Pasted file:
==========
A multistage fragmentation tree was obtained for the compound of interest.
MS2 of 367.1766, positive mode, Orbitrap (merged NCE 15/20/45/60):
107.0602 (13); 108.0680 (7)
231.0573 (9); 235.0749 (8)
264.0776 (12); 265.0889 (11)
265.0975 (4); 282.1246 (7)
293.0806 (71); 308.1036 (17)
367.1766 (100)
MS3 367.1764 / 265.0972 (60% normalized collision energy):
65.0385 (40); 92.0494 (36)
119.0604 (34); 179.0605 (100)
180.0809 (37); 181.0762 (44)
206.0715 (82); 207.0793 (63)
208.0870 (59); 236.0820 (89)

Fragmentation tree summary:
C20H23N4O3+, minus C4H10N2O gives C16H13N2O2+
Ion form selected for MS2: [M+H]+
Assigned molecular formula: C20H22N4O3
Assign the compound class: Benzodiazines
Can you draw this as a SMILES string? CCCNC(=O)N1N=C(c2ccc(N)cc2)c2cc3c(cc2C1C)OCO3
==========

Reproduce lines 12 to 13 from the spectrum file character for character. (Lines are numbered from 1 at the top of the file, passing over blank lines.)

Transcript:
180.0809 (37); 181.0762 (44)
206.0715 (82); 207.0793 (63)